The Daylight Saving Anomaly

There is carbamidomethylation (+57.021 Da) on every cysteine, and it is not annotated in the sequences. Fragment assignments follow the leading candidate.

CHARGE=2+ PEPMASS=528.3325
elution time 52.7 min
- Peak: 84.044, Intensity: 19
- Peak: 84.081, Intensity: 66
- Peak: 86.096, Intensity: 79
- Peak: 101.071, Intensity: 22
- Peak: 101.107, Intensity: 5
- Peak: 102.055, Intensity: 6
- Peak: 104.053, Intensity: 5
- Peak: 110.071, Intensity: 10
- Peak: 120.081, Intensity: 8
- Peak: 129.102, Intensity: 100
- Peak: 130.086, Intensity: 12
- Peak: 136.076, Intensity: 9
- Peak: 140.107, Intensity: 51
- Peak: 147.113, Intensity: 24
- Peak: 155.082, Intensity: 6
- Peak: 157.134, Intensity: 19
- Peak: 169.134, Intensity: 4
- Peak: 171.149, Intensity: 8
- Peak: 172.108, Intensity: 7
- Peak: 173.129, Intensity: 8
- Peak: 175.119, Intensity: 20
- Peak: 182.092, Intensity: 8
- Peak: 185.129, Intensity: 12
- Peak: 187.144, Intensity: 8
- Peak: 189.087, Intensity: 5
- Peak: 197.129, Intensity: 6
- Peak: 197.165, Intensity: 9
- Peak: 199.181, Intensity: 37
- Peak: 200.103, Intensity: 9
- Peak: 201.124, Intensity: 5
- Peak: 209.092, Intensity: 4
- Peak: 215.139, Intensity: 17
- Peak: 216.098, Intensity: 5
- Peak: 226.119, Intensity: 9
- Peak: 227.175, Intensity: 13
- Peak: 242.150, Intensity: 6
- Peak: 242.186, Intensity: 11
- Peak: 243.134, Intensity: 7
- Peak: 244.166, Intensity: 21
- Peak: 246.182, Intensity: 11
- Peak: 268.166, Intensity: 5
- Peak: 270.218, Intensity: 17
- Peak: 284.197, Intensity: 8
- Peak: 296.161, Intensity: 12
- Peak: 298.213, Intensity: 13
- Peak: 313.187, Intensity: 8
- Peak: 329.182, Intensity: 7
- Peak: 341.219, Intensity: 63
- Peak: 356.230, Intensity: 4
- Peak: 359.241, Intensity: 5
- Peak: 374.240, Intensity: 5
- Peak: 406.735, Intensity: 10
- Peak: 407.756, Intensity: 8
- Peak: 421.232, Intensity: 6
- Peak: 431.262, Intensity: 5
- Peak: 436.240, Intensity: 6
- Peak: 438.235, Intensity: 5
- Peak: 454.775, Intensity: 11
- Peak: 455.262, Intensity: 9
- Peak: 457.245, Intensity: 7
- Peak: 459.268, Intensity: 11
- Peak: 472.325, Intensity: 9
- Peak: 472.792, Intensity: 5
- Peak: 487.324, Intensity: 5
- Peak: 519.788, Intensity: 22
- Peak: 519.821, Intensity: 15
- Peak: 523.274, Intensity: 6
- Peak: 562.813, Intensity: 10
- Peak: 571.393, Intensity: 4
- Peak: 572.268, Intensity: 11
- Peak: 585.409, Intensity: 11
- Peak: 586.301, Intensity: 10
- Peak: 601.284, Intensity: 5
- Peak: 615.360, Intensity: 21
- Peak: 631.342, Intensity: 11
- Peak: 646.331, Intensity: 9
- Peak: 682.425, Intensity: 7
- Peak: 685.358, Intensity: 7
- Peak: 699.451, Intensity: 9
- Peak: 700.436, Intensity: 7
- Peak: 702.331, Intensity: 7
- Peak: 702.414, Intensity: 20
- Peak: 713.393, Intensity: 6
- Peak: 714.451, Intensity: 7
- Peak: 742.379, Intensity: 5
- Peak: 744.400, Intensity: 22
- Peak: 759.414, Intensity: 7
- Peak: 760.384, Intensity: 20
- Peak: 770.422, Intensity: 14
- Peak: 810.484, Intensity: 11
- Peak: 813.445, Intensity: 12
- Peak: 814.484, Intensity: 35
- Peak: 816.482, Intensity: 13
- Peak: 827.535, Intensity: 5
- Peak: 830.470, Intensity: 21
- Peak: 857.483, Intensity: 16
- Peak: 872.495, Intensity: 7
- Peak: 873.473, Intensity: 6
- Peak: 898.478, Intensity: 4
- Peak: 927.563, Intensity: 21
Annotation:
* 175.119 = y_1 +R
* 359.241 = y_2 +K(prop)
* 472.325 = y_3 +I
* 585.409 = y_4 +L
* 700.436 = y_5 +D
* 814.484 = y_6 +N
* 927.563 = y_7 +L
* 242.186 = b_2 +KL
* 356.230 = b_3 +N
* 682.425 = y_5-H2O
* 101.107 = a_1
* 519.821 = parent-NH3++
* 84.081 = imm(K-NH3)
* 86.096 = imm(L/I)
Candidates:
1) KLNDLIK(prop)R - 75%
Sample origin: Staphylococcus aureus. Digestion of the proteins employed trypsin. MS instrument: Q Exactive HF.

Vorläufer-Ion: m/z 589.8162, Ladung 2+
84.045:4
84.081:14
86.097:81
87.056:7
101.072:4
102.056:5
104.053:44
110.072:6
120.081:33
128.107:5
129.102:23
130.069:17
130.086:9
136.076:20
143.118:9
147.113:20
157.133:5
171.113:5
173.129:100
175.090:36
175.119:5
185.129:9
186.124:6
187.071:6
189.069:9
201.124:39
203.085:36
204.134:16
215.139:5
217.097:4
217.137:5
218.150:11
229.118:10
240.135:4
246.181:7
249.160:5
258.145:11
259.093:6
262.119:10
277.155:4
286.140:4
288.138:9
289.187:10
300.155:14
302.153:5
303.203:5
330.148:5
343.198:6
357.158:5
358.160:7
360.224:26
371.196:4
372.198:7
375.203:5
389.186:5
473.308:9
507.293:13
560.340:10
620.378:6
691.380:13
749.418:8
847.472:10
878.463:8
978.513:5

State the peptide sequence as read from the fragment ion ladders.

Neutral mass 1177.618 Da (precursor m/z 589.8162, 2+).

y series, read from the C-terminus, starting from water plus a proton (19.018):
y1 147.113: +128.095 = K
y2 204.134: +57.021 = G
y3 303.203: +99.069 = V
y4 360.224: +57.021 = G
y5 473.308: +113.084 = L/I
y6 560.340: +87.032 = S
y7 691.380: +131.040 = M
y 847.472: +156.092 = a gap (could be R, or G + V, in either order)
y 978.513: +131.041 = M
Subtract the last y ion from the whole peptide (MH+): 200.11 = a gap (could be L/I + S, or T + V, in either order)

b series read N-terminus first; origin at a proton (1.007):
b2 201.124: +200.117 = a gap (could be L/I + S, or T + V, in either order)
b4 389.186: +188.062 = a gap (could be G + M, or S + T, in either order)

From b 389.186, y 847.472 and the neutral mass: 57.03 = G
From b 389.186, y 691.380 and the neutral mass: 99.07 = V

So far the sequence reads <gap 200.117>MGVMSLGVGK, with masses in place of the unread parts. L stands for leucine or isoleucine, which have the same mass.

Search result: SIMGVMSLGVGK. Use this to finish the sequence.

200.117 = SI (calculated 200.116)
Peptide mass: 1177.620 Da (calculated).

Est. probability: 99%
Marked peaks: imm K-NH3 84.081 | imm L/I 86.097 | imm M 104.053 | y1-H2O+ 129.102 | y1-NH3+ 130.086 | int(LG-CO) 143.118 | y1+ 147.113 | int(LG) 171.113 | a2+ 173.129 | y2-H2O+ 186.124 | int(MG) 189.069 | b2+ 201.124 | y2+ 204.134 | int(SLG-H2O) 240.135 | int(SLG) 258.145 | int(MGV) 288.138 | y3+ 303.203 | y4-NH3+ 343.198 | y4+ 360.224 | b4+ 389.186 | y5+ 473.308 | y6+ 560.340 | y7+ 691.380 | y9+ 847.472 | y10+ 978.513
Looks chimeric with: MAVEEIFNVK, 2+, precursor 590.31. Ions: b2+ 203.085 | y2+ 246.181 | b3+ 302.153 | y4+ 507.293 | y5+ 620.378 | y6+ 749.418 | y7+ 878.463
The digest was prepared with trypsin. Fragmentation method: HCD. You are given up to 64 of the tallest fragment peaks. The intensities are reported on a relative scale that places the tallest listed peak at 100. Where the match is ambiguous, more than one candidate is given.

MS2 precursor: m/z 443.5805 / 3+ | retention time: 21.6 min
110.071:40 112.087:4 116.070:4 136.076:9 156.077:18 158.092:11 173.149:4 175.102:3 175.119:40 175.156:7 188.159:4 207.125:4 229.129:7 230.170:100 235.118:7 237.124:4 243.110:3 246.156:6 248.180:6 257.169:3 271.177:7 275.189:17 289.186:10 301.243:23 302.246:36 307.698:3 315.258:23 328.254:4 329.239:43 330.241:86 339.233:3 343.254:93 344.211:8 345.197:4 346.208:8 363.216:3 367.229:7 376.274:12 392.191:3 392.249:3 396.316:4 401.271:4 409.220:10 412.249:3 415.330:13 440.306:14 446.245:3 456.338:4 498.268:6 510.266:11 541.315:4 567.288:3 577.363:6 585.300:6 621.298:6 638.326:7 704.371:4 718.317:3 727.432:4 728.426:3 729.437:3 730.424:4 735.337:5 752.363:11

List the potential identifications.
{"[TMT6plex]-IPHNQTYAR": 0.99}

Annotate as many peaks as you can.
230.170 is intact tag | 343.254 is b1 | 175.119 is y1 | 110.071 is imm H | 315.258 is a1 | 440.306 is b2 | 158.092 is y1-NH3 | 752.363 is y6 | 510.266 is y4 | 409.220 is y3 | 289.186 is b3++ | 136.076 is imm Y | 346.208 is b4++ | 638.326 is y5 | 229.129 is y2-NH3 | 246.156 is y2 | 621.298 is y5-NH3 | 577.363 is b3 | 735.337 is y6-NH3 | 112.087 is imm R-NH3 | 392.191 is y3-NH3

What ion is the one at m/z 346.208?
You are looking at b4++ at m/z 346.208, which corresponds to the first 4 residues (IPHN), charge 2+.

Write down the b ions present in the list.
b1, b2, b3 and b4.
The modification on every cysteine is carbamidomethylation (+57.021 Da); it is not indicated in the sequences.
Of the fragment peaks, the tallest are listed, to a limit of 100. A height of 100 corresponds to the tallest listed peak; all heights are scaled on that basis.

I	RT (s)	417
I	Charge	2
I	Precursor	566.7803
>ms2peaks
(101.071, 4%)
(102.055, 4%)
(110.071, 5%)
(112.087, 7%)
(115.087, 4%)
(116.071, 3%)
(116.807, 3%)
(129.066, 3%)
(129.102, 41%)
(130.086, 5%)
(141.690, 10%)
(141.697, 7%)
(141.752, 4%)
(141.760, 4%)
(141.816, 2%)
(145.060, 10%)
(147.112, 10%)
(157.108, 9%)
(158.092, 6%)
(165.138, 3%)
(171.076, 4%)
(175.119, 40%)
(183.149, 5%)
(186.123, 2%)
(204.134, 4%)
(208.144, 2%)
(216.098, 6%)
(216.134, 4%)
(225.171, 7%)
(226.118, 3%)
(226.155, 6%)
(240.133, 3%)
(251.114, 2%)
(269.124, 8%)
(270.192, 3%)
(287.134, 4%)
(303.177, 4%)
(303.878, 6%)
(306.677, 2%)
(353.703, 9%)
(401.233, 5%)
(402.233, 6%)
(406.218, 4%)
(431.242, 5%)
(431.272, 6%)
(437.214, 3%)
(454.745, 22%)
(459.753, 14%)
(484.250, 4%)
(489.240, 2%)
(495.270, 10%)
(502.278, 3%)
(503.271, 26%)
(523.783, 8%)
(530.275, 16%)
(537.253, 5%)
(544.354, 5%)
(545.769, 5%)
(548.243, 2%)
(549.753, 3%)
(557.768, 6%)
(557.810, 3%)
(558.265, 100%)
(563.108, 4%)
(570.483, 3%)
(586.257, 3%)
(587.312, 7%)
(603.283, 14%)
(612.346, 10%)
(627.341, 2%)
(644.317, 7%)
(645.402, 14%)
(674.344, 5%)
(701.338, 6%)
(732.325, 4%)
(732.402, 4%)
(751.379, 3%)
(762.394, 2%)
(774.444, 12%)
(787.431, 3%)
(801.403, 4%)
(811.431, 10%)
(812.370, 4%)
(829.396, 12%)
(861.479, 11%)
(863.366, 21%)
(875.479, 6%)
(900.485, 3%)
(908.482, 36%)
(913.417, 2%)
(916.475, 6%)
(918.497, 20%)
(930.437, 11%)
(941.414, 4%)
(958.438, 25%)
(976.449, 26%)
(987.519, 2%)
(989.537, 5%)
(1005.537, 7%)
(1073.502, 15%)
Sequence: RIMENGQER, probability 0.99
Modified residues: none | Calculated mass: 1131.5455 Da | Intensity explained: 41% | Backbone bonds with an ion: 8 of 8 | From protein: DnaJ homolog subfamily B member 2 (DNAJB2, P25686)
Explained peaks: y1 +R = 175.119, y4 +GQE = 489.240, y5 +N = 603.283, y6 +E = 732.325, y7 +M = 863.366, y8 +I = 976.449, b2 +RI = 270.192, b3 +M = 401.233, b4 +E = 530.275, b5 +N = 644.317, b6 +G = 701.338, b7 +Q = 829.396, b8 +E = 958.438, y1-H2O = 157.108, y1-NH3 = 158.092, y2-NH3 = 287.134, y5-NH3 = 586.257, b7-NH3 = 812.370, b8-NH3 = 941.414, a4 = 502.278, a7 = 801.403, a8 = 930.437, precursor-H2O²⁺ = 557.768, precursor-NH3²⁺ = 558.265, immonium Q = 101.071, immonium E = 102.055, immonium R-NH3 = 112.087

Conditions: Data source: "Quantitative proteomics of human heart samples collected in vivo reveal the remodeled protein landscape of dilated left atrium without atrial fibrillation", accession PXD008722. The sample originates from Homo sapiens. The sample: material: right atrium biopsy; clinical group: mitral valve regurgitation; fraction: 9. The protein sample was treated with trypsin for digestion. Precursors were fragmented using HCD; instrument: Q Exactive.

It may sound far stretched, but it is possible to make money from stock markets around the time of daylight changes. In the paper “Losing Sleep in the Market: The Daylight Saving Anomaly” by Kamstra, Kramer and Levi (2000), the stock market was found to produce larger falls the day after the daylight saving weekend than other weekends of the year. Their study found that between 1967 and 1998 in the US the mean negative return on the first trading day following spring daylight saving weekends (in March) is between 2 to 5 times greater than that following an ordinary weekend. Stock market speculators would be wise not to sleep on this one. Sell the market short at close of business on the Friday (via selling a FTSE 100 CFD or Future at £10 a point) and be ready to close the position at an opportune time on the Monday.